It will not be too surprising if you haven’t come across any news about the National Youth Tobacco Survey (NYTS) before. For the sake of the foundation, it is an annual survey conducted by the Center for Disease Control and Prevention (CDC). The results of the latest survey have been causing a bit of controversy of late for different reasons. Many are just concerned about the views of the CDC as projected in their youth vaping data and not looking at the results holistically. This is why we are here to help you find the best way to analyze and present the data.
The first standout impact of the NYTS was in 2018 when the commissioner of the Food and Drug Administration Scott Gottlieb, responded to it. He stated then that there was an epidemic of youth vaping which sent the entire industry into a frenzy. The pronouncement resorted in youth vaping being at the tip of many people’s lips. Tabloids and headlines jumped on it and many quickly saw youth vaping as a reenactment of the war on drugs and panic spread. As it is with such things, restrictions and bans came along and the public was being swayed.
It was sad to see that when this frenzy was going around about the purported bad influence of youth vaping, many avoided the other side of the story. Nicotine vapes had been the saving grace that made many addicts quit smoking. Very little was being said about this since the FDA stated that it was an epidemic. This aspect of the data was given less airplay and so got swept under the noise of the “epidemic”. It is therefore important that the data from the survey is properly scrutinized and interpreted.
Four years on, the same level of misunderstanding is still being applied to the reports of the NYTS data. This is largely due to the misrepresentation being given by the media, health professionals, lawmakers, and the general public by extension. The release for 2022 will go down as the worst of the lot with inaccuracies being glorified as quality content. This has led to inaccurate reporting from different media outlets on the matter. The worst of it was a report that “more than 1 in 4 teenagers used electronic cigarettes daily”. The actual data for what this outlet was reporting is that 2.5% of youths used cigarettes daily and not 25%.
It is easy to lay the blame solely on the feed of these media outlets for gross incompetency. However, when you pay close attention to how the information is being presented by the CDC, we see a bigger problem in play. The report by the CDC stated that over one in four teenagers who reported using e-cigarettes used them daily. The removal of the clause that this statistic belongs to teens who already use e-cigarettes gives a picture of how the problem occurred.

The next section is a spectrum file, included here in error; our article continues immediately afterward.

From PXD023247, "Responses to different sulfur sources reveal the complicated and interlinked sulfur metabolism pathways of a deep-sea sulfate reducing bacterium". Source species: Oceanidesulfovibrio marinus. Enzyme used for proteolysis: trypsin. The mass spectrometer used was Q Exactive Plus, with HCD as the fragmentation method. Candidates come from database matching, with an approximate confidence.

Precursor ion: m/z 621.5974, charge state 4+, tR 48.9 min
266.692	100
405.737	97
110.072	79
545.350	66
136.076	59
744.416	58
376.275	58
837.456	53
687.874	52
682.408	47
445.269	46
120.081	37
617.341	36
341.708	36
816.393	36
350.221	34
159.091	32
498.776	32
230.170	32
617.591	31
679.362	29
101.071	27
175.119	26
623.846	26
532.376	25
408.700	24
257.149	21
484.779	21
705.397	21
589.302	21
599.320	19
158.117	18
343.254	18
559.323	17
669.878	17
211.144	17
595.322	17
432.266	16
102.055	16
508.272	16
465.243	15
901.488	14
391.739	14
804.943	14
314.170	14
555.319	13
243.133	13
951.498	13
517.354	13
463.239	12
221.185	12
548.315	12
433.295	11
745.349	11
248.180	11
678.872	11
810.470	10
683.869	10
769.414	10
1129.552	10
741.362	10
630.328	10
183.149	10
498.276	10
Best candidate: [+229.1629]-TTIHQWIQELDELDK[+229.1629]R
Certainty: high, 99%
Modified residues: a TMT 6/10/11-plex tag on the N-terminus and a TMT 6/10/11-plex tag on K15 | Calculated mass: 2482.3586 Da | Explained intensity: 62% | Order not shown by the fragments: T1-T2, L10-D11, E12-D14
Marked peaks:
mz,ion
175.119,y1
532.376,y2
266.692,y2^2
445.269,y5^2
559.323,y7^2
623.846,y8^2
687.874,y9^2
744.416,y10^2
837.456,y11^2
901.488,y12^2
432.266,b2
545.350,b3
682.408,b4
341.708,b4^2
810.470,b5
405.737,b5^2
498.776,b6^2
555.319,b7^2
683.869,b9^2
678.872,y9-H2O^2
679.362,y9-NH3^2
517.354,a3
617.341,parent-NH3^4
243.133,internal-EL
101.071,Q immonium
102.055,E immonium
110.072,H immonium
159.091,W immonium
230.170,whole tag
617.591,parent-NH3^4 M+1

This mistake of reporting statistics in percentages the wrong way didn’t just start here, instead, it has been a problem for quite some time. While it is common among academics and researchers to use such ratios and percentages, it does not quite appear as the same for average Americans. This means it is best to stay clear of the complicated math and tell it as it is on a flat rate. If that is not done, then there might be a need for us all to do our math of the available info to get a clear picture. These problems can be avoided though if the CDC will simplify the data it puts out to the public.
The only standing reason the CDC has given through its spokesperson for these complications is that prevalence is a ratio and not a rate. This is why its results are being presented as proportions and not necessarily percentages of percentages. Prevalence deals with the proportion of persons with a condition at a time with respect to those who are at risk of that condition as a denominator. While this may the true, the reports of the CDC are still confusing the public. The spokesperson while addressing this stated that the body is always ready to provide clarity and corrections to the public whenever the need arises or inaccuracies are spotted.
While the CDC has explained its reasons for reporting the way it does, it still does not tick all the inquiry boxes. This view has been echoed by the former director of Action on Smoking and Heath (UK) Clive Bates in his interview with Filter. He was quick to question the way the CDC was defining prevalence as it is the duty of the writer to be as clear as possible to avoid confusion.
He further went on to question if the CDC is focusing its inquiries and objectives towards the right goals. If teenage vaping is to be shown as a societal problem, Bates believes that the emphasis should first be on how many kids are vaping daily. This is the first place to start before we make the jump to start talking about how frequently those who vape do vape. This will help clear the confusion that already exists between the media and the public and help us from taking drastic decisions on inaccurate data.
While it is important that we are clearing the air on some of the mistakes that have come out with the NYTS reports, there is still more to do. It is important that the public pressures the CDC to correct these mistakes and look within to see how they can be avoided. We have stated here already that presenting the data in a clearer and more comprehensible manner will be instrumental in curbing these issues. It is therefore left for the CDC to take to this advice and save us all from being led astray.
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